The couple holding hands seemed more youthful than their years suggest. Perhaps there’s something about basking in the glow of mutual affection that can turn back the hands of time. I pondered the bonds that must have kept them together for so long. Raising children, the ups and downs of long marriage, and a lifetime of intimacy and exasperation surely belonged to them, Yet, on this evening the looked at each other adoringly like smitten teenagers. What was their secret, I wondered? But then I already knew the answer. These people were my parents and in a thousand different ways, they have taught me so much about true love.
Partners are not perfect, but love is
This year, my parents will mark their 54th wedding anniversary. I’ve deliberately tried to avoid the word “celebrate” in reference to this occasion since my folks usually take a low-key approach to this annual event. It’s not that they don’t love and care for one another — they clearly do — it’s just that one can sense the wounds they’ve inflicted on one another, and they go hand in hand with the pleasures.
At times, my mom and dad have mixed about as well as oil and water. For example, when traveling, my dad was the kind of person who always wanted to go for a long hike or an extended jog. My mom, on the other hand, preferred gardens and museums.
My parents have very different temperaments too, which extends to their ways of handling money. In truth, my dad — though a gifted and successful entrepreneur — probably could not have survived without my mom’s expert bookkeeping and housekeeping skills. After all, my dad wanted to spend money before it came in and my mom wanted to save it for the proverbial rainy day. That’s a recipe for strife, but somehow my folks managed to make their arrangement work.
In so many ways, my parents seemed perfectly mismatched, but their individual shortcomings added up to a collective strength. I’m sure there was a lot of friction in their relationship, but they balanced each other too. Interestingly, my siblings and I all enjoy athletic activities (like my dad) and museums (like my mom). So, here’s lesson #1 my parents taught me about love: there’s a reason opposites attract. Enduring couples complement and counterbalance one another. The collective strength can manifest in the relationship itself as well as the next generation.
Conflict is an opportunity
Seeing my parent’s marriage unfold over five decades has been a real blessing and learning experience. I’ve witnessed first-hand tensions and conflict that seemed unresolvable. But I’ve also seen how patience, respect and tenacity can buy a couple time to get to a better place.
Many people assume that love is a blissful state, but there can be a lot of friction in long-term relationships too. The dynamics between my parents — which involved alternating feelings of affection and anger — reminds me a great deal of a process from the physical sciences called “annealing.”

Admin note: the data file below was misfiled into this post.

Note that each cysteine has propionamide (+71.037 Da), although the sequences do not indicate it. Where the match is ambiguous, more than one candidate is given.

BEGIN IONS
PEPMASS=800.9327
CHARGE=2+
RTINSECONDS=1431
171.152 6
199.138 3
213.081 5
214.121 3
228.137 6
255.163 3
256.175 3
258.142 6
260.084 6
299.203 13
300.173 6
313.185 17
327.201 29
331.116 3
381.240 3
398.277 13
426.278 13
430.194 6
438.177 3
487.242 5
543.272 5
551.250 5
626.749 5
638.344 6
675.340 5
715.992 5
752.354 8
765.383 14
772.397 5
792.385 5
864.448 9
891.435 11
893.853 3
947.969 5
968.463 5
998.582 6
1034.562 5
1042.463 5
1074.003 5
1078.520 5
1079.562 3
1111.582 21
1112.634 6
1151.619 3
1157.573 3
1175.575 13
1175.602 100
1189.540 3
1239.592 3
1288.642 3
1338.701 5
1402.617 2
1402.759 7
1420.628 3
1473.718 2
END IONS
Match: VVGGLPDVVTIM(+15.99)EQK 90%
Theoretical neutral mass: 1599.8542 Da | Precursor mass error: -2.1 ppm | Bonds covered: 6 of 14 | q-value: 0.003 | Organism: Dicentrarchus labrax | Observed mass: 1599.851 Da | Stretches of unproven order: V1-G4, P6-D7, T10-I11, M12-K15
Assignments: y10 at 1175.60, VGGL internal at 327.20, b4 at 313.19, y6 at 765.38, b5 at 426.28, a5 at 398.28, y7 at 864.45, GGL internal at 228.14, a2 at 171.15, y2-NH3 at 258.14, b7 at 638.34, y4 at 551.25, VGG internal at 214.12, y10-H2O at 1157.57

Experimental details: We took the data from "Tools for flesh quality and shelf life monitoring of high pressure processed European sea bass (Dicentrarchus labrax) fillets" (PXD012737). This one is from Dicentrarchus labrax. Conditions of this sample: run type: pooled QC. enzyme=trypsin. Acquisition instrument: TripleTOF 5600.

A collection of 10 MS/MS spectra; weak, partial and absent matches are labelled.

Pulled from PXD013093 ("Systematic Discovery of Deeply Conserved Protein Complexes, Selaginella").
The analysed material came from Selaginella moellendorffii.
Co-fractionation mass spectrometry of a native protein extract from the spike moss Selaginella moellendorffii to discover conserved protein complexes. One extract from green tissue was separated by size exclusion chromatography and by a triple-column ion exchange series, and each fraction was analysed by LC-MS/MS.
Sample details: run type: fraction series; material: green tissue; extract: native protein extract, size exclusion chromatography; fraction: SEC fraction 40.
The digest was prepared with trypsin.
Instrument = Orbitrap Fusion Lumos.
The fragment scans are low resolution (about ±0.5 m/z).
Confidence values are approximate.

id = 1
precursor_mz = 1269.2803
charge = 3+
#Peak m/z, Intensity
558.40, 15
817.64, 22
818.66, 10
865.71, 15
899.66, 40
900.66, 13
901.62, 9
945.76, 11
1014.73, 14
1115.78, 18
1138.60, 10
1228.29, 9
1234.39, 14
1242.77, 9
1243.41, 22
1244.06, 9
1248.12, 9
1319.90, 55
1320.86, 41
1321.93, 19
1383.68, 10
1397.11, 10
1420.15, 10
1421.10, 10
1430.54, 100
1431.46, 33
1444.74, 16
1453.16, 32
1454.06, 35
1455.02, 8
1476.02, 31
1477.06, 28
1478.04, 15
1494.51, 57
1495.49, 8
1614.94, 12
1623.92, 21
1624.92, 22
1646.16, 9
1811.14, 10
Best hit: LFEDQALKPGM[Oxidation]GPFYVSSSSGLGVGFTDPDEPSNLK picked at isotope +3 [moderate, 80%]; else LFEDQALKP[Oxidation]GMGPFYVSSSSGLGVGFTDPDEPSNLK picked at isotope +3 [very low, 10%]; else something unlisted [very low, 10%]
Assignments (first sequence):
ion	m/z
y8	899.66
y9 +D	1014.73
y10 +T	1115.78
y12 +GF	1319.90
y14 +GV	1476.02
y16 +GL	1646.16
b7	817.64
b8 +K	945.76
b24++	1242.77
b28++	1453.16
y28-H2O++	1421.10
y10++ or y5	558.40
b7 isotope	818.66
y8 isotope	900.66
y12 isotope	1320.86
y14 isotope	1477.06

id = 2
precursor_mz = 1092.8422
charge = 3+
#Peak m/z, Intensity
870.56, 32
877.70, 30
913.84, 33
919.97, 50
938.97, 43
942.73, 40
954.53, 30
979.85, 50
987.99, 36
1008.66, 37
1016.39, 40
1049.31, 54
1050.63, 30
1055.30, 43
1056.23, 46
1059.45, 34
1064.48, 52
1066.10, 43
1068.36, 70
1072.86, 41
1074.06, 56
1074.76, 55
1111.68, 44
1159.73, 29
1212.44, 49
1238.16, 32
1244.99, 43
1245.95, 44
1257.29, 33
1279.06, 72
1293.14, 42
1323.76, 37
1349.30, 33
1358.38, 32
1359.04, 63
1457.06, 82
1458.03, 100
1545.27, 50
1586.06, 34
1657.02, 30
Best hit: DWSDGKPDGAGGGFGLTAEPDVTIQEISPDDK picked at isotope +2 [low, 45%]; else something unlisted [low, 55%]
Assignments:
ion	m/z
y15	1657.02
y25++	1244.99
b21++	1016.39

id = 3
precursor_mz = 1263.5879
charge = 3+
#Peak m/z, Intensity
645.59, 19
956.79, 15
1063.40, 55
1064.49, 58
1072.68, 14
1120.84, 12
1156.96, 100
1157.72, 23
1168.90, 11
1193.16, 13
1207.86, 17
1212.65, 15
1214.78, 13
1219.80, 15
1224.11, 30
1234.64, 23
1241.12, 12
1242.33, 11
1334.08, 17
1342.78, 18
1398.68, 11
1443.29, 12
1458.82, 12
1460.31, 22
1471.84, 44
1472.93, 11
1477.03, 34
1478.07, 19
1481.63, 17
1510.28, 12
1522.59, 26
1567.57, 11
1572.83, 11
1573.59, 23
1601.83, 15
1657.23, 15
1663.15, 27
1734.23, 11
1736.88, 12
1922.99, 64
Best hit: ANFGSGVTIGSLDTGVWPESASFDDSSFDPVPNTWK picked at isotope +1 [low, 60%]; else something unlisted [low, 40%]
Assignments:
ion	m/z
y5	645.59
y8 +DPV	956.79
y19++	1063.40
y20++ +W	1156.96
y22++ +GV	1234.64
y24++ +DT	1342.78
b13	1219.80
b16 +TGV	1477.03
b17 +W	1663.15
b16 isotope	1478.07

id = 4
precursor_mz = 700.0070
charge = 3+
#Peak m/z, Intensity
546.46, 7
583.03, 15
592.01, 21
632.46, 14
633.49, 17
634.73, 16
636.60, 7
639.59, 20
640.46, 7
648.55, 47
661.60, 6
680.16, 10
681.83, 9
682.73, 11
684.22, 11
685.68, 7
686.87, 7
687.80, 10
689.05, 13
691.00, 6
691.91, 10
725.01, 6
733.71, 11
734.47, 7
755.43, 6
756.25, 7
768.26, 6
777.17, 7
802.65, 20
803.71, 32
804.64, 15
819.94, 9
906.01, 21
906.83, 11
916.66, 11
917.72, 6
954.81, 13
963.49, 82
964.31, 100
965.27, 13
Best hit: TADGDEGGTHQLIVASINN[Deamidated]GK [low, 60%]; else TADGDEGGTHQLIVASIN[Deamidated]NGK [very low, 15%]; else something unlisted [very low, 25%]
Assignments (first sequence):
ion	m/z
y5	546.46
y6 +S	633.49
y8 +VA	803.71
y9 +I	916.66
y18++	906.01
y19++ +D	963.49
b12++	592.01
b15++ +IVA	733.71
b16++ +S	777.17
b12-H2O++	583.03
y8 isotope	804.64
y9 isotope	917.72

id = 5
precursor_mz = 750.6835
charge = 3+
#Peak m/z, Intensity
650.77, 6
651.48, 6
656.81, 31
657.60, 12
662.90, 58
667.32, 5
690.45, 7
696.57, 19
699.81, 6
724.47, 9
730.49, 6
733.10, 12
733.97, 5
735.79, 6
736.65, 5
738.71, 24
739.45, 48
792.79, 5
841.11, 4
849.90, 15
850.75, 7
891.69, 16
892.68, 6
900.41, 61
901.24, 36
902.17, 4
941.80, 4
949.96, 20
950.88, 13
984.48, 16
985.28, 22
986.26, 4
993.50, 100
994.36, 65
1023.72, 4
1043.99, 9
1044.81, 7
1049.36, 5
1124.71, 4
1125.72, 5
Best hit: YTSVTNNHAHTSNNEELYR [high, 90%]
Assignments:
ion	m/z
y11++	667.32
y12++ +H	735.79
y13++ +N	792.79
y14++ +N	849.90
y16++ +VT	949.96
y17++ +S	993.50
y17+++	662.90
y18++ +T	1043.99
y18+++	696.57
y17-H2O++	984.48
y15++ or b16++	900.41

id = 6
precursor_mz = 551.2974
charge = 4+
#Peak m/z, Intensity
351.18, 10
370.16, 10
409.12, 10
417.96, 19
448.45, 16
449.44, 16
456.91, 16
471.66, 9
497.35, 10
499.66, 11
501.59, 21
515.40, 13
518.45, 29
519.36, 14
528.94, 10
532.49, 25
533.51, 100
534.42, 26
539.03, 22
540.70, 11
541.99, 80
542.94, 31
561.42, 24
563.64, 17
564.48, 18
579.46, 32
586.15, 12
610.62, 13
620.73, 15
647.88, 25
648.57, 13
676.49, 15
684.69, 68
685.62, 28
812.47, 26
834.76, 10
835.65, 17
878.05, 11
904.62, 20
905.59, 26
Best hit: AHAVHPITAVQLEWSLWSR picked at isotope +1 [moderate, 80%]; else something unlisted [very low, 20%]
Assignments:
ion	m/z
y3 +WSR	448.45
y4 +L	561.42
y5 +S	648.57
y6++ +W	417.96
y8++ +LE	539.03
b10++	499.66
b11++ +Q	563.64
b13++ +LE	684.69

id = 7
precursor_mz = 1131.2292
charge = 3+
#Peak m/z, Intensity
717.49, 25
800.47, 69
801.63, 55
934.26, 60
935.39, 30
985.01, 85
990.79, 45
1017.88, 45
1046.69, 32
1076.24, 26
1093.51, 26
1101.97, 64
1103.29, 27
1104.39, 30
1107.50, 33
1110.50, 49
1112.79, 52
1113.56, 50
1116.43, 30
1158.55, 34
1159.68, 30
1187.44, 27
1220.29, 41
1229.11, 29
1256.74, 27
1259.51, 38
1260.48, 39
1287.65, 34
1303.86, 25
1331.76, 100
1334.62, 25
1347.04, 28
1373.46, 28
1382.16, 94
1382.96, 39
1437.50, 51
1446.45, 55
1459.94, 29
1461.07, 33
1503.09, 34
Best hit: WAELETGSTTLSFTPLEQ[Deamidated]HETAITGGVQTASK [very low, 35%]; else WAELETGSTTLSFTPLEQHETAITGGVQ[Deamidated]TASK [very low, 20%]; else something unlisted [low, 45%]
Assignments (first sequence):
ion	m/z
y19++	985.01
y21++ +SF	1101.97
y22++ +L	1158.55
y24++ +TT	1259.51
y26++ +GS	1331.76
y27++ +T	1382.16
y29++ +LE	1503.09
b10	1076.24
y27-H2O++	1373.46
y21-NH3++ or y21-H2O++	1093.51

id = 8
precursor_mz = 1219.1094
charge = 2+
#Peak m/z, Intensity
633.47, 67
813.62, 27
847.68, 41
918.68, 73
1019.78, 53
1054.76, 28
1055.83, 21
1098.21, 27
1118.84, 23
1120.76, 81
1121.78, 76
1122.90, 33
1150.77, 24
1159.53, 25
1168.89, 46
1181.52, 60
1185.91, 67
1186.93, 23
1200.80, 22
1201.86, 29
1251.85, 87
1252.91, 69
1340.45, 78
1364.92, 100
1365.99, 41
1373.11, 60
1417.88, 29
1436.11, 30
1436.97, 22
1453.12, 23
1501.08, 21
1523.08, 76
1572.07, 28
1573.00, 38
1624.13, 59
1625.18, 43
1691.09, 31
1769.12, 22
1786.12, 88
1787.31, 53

Basically, “annealing” is a method of recrystallizing metal so that it comes stronger and more durable. This is accomplished by repeatedly heating and then cooling steel to toughen it up.
In a way, I believe the cycle of friction and affection I’ve seen in my parents over decades has crystallized their relationship and made it incredibly strong. So, here’s lesson #2 that my parents taught me about love: Friction is not something to be avoided. Instead, it’s a process to be navigated. Put simply, you have to stick out tough times in order to get to better times. The more times you go through this process, the stronger your relationship becomes.
Empathy matters more than ego
Years ago, when I was about seven or eight, my mom took my brother and me on a trip to Ireland. We were strolling the streets in Dublin when an elderly woman — probably homeless — collapsed in front of us.
Nobody stopped to help her, except my mom. I remember her instructions to me very vividly — ”look after your younger brother” — as she brought the woman a cold drink and tried to provide some small degree of comfort and relief. I’ll never forget the look of gratitude on the old woman’s face.
It would have been far easier to bypass the elderly woman. Indeed, that’s what most of the street crowd seemed to do. But that single act of kindness stands out as a bright lesson in my life. Caring for one another not be the easy thing to do, but it is meaningful.
Extending empathy to spouses and loved ones is not always easy either. I’d describe both my parents as caring and empathetic, but very often they stumbled trouble trying to understand each other.
But my parents have persevered in so many ways. Perhaps they are still a mystery to each other. But they are not averse to treading the difficult path of trying to empathize with someone who can seem both so familiar, but also so different. That brings me to lesson #3 that my parents taught me about love: Setting your ego aside is not easy, but when you do both understanding and love can blossom.
True love is very, very hard
It is not the stuff of fairy tales and happily ever afters. It requires struggle, sacrifice and immeasurable patience.
However, as the artist, Vincent Van Gogh noted, “What is done in love is done well.” That’s true of paintings, symphonies and relationships. When we put love into works of art, our families and our life partners, it can spark goodness and warmth that is reflected back to us in ways that illuminate the world a thousand fold.
I believe learning to love is one of the hardest but most rewarding tasks we face in life. It’s hard to really love another person because it means putting our egos and self-interests aside, which can leave us vulnerable. But creating a deep and loving bond with others can enrich our lives beyond measure. Those are lessons I learned from my parents. Thanks, mom and dad.
— Scott O’Reilly